The acceptance of newly introduced HR practices Some evidence from Spain on the role of management behavior and organizational climate Articles uri icon

publication date

  • January 2015

start page

  • 334

end page

  • 353

issue

  • 3

volume

  • 36

International Standard Serial Number (ISSN)

  • 0143-7720

Electronic International Standard Serial Number (EISSN)

  • 1758-6577

abstract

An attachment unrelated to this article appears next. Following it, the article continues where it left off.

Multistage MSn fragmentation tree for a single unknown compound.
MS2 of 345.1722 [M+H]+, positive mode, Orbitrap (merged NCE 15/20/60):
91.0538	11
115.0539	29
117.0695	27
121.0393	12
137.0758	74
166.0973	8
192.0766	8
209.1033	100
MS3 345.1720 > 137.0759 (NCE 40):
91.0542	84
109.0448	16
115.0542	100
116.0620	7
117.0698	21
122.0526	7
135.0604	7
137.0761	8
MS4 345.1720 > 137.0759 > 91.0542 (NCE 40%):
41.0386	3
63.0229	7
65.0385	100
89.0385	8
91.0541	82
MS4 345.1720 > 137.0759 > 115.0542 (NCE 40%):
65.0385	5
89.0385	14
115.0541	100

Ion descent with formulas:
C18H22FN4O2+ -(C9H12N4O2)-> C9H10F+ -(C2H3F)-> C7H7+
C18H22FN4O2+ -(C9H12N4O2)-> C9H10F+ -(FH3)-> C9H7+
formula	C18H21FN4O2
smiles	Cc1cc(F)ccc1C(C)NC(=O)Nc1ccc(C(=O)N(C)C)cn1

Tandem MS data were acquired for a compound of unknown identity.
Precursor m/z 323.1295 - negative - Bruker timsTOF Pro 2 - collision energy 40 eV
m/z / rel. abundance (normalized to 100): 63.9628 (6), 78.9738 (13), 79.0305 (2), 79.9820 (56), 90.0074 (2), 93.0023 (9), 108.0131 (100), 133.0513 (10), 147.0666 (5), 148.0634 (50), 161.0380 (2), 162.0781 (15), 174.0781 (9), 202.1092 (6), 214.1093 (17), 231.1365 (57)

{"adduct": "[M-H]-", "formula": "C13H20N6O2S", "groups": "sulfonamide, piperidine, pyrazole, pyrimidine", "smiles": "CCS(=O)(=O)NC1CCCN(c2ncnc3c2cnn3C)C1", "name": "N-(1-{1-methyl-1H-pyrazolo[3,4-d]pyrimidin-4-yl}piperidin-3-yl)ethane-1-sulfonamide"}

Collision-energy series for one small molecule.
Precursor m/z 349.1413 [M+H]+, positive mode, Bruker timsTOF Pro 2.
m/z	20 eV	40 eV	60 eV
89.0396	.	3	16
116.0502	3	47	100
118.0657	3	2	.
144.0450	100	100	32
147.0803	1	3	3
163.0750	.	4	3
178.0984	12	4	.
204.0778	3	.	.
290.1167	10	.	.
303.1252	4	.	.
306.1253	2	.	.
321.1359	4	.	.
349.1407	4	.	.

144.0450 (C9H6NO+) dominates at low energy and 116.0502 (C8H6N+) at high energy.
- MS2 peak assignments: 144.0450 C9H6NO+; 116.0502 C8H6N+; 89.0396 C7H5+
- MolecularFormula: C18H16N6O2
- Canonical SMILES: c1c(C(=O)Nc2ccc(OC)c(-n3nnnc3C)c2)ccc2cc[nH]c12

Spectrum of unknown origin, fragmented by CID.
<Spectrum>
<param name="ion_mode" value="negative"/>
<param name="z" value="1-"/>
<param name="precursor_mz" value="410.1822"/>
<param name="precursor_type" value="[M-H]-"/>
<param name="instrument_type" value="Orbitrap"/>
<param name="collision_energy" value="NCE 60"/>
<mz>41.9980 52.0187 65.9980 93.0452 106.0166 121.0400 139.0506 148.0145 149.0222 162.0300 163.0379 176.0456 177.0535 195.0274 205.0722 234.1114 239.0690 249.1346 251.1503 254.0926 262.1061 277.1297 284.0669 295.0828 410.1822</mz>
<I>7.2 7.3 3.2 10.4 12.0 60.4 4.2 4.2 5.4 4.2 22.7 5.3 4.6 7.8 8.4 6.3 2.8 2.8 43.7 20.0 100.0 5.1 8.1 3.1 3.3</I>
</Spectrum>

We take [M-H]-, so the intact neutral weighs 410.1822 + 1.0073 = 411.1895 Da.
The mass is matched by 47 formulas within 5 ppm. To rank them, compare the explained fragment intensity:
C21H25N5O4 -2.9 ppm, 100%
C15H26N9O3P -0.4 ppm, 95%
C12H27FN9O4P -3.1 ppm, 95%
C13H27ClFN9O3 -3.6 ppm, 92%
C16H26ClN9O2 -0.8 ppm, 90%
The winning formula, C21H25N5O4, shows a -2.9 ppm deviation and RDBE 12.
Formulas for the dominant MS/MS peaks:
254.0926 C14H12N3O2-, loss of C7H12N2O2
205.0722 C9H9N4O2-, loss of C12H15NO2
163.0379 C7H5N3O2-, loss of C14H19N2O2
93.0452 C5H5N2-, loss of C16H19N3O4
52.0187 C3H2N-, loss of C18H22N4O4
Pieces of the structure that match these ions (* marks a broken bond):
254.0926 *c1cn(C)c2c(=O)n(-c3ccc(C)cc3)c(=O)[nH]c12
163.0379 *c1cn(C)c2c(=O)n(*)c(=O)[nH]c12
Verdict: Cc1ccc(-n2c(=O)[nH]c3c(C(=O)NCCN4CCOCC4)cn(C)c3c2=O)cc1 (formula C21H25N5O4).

• Purpose - HR practices are only effective if they are well accepted by employees. The purpose of this paper is to explore the effect of two forms of support on the acceptance of newly introduced HR practices (NHRPs): that of top managers and of supervisors. In addition, the authors analyze how these two forms of support work in conjunction with one another. The authors argue that a lack of consistency between the two impairs NHRP acceptance. The authors also explore variations in acceptance under different organizational climates. Design/methodology/approach - The analysis is based on an original sample of 307 employees from nine multinational companies operating in Spain. Multilevel regression analysis is used to test the hypotheses. Findings - The authors found that top management support, supervisor support, and innovation climate are all predictors of NHRP acceptance. The authors also found that low supervisor support reduces the effect of top management support. Finally, the authors found that innovation climate is not a substitute for management and supervisor support. Practical implications - The findings suggest that top management and supervisor behavior is critical to gaining employee acceptance of NHRPs, no matter how well designed such practices are or how well they address the needs of the organization and its employees. The findings also indicate that top managers and supervisors should coordinate the introduction of NHRPs, since employees perceive support signals from these two agents not only individually but also in conjunction. Originality/value - Recognizing that employee acceptance is an important determinant of the effectiveness of HR practices, the authors make a unique contribution to the literature by investigating some critical contextual enablers of acceptance.